Wordnik, which has raised $12.8 million in venture financing, plans to use its vast database of words and word associations at the site and in many business partnerships to be announced this year, said Joe Hyrkin, the president and C.E.O.
The products will be similar to recommendation engines, but more powerful, he said. If you like a particular book, for example, Wordnik can recommend a similar one based on its understanding of words used to describe the book, he said.
"We're not just using tags and descriptors," he said. "Our system understands and identifies matches at a concept level."
The company is already providing many other word-based services, including one used on the Web site of The Times to define words in articles. Wordnik is also providing a financial glossary for SmartMoney.com.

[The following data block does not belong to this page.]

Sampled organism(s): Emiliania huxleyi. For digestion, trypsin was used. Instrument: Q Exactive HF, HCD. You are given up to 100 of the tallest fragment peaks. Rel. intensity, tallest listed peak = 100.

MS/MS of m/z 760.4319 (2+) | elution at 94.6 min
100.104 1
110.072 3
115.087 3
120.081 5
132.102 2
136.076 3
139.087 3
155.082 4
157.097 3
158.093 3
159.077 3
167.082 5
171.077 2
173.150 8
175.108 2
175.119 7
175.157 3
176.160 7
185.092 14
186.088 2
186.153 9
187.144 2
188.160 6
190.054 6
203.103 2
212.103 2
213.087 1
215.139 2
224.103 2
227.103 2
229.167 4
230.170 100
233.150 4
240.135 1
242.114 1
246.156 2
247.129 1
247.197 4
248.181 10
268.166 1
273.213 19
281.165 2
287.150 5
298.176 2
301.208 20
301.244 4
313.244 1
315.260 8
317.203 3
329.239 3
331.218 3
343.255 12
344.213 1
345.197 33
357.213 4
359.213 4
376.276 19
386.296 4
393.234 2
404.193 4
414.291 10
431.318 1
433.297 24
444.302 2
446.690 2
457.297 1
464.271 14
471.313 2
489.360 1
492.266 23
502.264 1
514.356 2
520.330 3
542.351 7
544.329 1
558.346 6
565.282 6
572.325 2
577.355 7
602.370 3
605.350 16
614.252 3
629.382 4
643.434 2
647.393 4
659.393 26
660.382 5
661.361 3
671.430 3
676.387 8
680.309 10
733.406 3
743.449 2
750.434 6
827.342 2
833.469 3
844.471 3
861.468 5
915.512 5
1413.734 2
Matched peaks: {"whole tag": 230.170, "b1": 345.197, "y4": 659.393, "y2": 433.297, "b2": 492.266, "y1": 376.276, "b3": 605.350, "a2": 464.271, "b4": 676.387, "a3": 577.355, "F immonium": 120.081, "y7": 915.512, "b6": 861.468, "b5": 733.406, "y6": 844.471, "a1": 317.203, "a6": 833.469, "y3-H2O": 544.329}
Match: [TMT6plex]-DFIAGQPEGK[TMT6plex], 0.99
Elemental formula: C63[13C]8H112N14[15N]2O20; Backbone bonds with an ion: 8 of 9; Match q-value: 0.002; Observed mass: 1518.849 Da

Geoffrey Nunberg, a linguist at the School of Information at the University of California, Berkeley, who talks about language on "Fresh Air," the NPR program, appreciates Wordnik's breadth. "There's a lot of useful information here," he said. (He has also written commentaries on language for The Times.)
But he thinks that hands-on lexicographers could fine-tune the entries.
"The idea that you can pull lexicographers out of the loop and have an algorithm to mediate between me and the English language is goofy," he said. "Without hand citations done by trained people, you get a mess."
To illustrate his point, he noted flaws in a number of Wordnik's definitions. The first definition of "davenport," for instance, in three of the fives sources used by Wordnik is a kind of small writing desk. "It hasn't meant that since Grandma was a girl," he said.
People use a dictionary to find out what is correct, and what is incorrect, he said. "If I were a journalist looking to see if a word was being used correctly," he said, "I wouldn't put my eggs in the Wordnik basket."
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